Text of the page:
#MustRead Shares (weekly)

  • tags: #MustRead stopdoinglist pruning subtraction sayingNO

  • Incredible article, masterfully written, about the recent history of math education, with a Japanese and American comparative analysis. Goes into the beauty of lesson study and instructional rounds – job-embedded, contextual, local case study of enhancing professional practice. Deep connections to Jo Boaler’s work. Dan Meyer.

    tags: #MustRead math mathematics matheducation Lesson study Instructional_Rounds

    • where Matsuyama taught, he turned his classroom into a kind of laboratory, concocting and trying out new teaching ideas.
    • Instead of having students memorize and then practice endless lists of equations — which Takahashi remembered from his own days in school — Matsuyama taught his college students to encourage passionate discussions among children so they would come to uncover math’s procedures, properties and proofs for themselves.
    • The Americans might have invented the world’s best methods for teaching math to children, but it was difficult to find anyone actually using them.
    • In fact, efforts to introduce a better way of teaching math stretch back to the 1800s. The story is the same every time: a big, excited push, followed by mass confusion and then a return to conventional practices.
    • The trouble always starts when teachers are told to put innovative ideas into practice without much guidance on how to do it.
    • But our innumeracy isn’t inevitable. In the 1970s and the 1980s, cognitive scientists studied a population known as the unschooled, people with little or no formal education. Observing workers at a Baltimore dairy factory in the ‘80s, the psychologist Sylvia Scribner noted that even basic tasks required an extensive amount of math. For instance, many of the workers charged with loading quarts and gallons of milk into crates had no more than a sixth-grade education. But they were able to do math, in order to assemble their loads efficiently, that was “equivalent to shifting between different base systems of numbers.” Throughout these mental calculations, errors were “virtually nonexistent.” And yet when these workers were out sick and the dairy’s better-educated office workers filled in for them, productivity declined.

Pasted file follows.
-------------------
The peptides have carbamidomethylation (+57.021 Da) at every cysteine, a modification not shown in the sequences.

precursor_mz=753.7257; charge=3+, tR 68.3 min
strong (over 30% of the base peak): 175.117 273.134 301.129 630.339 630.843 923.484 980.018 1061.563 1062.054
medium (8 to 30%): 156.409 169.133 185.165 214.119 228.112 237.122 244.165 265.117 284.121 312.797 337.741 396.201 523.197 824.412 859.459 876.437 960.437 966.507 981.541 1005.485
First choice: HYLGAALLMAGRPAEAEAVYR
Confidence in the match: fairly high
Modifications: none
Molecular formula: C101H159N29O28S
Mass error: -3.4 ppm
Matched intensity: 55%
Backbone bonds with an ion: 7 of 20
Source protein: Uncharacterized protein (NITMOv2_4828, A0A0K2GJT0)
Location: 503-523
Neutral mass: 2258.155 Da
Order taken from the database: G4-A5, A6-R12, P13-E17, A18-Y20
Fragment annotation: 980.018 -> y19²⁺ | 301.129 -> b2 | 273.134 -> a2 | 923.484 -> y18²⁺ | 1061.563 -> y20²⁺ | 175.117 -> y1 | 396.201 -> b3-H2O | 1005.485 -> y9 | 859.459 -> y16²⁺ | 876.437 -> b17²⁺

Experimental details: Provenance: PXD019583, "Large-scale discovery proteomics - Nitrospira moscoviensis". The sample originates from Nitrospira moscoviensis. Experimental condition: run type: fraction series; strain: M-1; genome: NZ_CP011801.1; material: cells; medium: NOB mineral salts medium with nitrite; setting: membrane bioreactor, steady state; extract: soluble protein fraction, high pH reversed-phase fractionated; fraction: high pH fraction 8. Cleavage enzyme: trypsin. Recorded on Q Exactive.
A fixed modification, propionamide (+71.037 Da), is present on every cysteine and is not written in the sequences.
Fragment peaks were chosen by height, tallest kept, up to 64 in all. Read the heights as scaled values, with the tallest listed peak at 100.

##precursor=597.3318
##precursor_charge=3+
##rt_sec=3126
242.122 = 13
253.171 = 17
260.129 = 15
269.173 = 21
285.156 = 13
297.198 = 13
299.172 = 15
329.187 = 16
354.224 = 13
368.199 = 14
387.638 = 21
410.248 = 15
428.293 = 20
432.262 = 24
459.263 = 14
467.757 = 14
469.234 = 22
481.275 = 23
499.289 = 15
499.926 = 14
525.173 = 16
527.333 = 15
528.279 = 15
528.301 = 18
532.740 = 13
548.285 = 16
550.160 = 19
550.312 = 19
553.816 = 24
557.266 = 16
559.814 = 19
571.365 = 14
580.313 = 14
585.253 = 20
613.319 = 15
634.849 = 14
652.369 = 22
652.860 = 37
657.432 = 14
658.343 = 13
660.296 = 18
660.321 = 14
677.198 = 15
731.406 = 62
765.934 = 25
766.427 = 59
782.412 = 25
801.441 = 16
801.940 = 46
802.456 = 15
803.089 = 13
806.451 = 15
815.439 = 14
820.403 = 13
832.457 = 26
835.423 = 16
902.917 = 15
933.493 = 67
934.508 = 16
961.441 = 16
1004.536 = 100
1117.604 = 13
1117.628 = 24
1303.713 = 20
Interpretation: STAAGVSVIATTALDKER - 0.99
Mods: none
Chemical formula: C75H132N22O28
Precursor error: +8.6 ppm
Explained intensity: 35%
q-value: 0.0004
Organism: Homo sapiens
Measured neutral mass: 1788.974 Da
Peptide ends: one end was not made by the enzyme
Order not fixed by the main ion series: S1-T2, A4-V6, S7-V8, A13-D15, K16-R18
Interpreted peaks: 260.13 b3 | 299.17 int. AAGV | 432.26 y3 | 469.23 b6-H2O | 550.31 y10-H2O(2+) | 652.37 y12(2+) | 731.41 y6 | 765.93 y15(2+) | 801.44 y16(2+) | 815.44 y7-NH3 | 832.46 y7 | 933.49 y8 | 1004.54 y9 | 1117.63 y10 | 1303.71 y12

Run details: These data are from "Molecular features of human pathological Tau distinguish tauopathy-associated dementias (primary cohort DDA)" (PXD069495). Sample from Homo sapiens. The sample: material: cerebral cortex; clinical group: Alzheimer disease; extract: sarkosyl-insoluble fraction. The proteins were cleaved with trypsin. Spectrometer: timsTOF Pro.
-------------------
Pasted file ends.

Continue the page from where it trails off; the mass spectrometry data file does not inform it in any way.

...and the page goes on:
• Fascinating paragraph about learning in context and the power of applied use to deepen one’s understanding of subject area or discipline. Argument for real-world context and PBL approach.
    • The cognitive-science research suggested a startling cause of Americans’ innumeracy: school.
    • How could you teach math in school that mirrors the way children learn it in the world?
    • She knew there must be a way to tap into what students already understood and then build on it. In her classroom, she replaced “I, We, You” with a structure you might call “You, Y’all, We.” Rather than starting each lesson by introducing the main idea to be learned that day, she assigned a single “problem of the day,” designed to let students struggle toward it — first on their own (You), then in peer groups (Y’all) and finally as a whole class (We). The result was a process that replaced answer-getting with what Lampert called sense-making.